Because it was the closest geographically, Palestine was the first Western non-Arab area invaded in the Muslim imperialist expansion. At the time, Palestine was under the rule of the Eastern Roman Empire, ruled from Constantinople by Greek-speaking people, and was Eastern Orthodox Catholic. The Eastern Orthodox rule was despotic and the Eastern Roman Empire was in serious decline. The Muslim conquest of Palestine began in 636 with the battle of Yarmk. Muslim armies laid siege to Jerusalem in July 637. After five brutal months, the city fell in February 638. The conquered Christian and Jewish people were made to pay a tribute to the Muslim victors, who thereafter bled the city to supply Baghdad with a steady stream of plundered wealth and slaves, many of whom were made eunuchs.

The Muslim conquest of (Christian) North Africa went relatively easily until the Berbers put up stiff resistance – for more than twenty years – before the Muslims broke through in a series of bloody battles followed by massacres of their largely Christian opponents. The Muslim conquest continued through North Africa and through what is now Spain, Portugal, and southern France – until they were stopped by Charles Martel at the Battle of Poiters in 732.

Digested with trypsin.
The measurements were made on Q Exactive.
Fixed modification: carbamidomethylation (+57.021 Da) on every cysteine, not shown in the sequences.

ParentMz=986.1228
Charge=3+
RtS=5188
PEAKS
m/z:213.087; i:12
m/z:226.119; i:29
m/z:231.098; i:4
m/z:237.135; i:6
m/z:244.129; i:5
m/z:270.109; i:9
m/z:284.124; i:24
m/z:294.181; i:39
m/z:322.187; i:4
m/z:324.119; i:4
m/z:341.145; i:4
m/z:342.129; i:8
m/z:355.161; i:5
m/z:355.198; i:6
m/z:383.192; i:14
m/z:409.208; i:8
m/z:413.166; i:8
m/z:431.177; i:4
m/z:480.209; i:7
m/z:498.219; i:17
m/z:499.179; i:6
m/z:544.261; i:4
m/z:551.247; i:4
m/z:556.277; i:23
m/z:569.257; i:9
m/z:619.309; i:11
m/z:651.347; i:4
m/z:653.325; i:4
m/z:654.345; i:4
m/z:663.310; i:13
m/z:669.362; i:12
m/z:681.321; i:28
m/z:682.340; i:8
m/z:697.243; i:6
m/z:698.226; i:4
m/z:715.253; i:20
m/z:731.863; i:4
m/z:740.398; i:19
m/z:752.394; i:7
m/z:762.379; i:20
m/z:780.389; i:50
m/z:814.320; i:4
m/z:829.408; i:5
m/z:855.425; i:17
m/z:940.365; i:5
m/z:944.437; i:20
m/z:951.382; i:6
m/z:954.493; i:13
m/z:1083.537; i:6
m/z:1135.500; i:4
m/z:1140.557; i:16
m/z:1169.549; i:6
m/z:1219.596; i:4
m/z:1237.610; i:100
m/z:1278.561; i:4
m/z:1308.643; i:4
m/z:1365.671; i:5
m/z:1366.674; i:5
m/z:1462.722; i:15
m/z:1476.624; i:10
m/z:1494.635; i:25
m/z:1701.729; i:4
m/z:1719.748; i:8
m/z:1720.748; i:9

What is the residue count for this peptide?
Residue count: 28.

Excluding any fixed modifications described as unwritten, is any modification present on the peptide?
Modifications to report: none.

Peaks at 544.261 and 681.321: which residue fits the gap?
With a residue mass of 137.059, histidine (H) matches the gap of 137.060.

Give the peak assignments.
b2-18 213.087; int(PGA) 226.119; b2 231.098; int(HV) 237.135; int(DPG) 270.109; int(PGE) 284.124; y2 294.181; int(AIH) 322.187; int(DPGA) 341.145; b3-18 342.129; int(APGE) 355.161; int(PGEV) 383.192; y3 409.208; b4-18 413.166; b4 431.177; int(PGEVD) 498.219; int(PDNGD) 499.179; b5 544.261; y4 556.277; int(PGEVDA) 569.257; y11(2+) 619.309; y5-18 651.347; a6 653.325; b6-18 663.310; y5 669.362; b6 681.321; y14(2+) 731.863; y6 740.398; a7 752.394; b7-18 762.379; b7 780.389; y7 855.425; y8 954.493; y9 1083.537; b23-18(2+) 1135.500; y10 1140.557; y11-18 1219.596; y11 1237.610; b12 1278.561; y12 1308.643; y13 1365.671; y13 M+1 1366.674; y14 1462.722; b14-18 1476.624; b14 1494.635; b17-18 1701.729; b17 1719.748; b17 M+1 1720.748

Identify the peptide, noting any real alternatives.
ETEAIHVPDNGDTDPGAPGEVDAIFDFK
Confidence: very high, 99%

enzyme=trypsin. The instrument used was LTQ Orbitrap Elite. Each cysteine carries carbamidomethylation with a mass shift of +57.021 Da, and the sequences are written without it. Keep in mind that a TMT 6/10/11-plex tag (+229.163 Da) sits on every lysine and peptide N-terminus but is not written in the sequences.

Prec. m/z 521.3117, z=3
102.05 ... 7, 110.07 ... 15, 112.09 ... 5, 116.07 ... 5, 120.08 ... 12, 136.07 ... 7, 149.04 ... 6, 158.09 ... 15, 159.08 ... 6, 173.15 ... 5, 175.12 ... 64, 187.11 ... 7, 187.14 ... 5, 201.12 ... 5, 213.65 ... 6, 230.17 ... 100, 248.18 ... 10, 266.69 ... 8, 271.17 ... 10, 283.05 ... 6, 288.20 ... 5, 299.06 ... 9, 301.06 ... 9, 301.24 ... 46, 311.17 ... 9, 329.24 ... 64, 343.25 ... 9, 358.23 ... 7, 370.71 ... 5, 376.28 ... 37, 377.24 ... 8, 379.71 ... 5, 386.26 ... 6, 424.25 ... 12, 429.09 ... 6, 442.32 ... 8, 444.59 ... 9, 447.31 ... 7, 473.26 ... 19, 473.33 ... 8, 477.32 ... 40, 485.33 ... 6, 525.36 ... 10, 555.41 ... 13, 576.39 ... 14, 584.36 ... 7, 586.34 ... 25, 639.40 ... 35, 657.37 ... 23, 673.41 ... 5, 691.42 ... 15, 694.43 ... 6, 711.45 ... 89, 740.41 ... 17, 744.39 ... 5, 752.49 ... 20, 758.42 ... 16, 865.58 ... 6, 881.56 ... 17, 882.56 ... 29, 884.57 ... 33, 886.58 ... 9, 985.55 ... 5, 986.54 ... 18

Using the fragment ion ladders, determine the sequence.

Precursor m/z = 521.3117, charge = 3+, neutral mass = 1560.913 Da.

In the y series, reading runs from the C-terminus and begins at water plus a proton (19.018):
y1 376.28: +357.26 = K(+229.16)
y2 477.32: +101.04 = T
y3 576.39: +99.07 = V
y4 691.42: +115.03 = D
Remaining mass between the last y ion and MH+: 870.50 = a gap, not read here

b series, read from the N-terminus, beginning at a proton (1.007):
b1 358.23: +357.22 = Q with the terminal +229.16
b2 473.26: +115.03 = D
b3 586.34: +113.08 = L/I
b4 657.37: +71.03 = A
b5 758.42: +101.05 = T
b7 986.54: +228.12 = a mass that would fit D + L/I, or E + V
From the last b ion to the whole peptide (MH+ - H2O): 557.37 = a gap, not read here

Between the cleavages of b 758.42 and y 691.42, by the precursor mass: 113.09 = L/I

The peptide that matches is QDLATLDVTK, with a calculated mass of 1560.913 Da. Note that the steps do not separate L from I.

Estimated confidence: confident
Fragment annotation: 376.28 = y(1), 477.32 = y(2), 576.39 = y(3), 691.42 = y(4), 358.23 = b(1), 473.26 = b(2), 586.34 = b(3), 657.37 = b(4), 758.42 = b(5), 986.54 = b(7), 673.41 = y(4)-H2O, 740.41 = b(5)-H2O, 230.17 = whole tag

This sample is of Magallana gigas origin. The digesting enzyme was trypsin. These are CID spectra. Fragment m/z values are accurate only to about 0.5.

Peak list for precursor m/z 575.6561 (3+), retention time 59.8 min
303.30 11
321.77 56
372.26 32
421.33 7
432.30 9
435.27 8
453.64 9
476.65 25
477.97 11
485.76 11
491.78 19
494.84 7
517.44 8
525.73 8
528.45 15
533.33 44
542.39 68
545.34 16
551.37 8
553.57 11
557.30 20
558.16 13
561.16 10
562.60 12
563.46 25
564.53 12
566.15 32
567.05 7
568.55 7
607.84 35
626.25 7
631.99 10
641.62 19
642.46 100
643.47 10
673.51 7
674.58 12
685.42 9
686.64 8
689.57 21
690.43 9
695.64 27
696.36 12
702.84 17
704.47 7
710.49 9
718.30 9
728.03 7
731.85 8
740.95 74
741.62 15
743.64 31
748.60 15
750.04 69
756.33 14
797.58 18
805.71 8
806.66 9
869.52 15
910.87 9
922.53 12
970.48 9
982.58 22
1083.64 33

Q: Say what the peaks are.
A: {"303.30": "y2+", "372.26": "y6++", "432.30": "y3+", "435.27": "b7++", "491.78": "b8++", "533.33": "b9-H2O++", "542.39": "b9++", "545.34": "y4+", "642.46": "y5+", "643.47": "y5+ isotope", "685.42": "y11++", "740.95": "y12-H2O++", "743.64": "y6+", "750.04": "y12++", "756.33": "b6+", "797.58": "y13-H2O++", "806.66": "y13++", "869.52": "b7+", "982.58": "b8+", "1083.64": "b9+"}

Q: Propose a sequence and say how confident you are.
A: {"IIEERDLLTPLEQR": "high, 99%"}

After Jerusalem fell in 638, Muslims ruled the city in a largely peaceful manner (chiefly under the Umayyads) for about a hundred years. Then, under the Abbasids, the Muslim rulers began an aggressive program of forcible conversion to Islam among the majority Christians and Jews. Thereafter, Jerusalem and its Christian and Jewish majority suffered greatly during alternating periods of peace and war. Among the oppressive measures were repeated Muslim destruction of the countryside of Israel (970-983, and 1024-1077); the wholesale destruction by the Muslims of Christian churches – sometimes at the direct order of the Caliph, as in 1003, and sometimes by Muslim mobs; the total destruction of Jerusalem by the Caliph of Cairo in the early 1020s; building mosques on the top of Christian churches; enforcing the Muslim laws limiting the height of Christian churches; attacking and robbing Christian pilgrims from Europe; attacking Christian processions in the streets of Jerusalem; and on and on.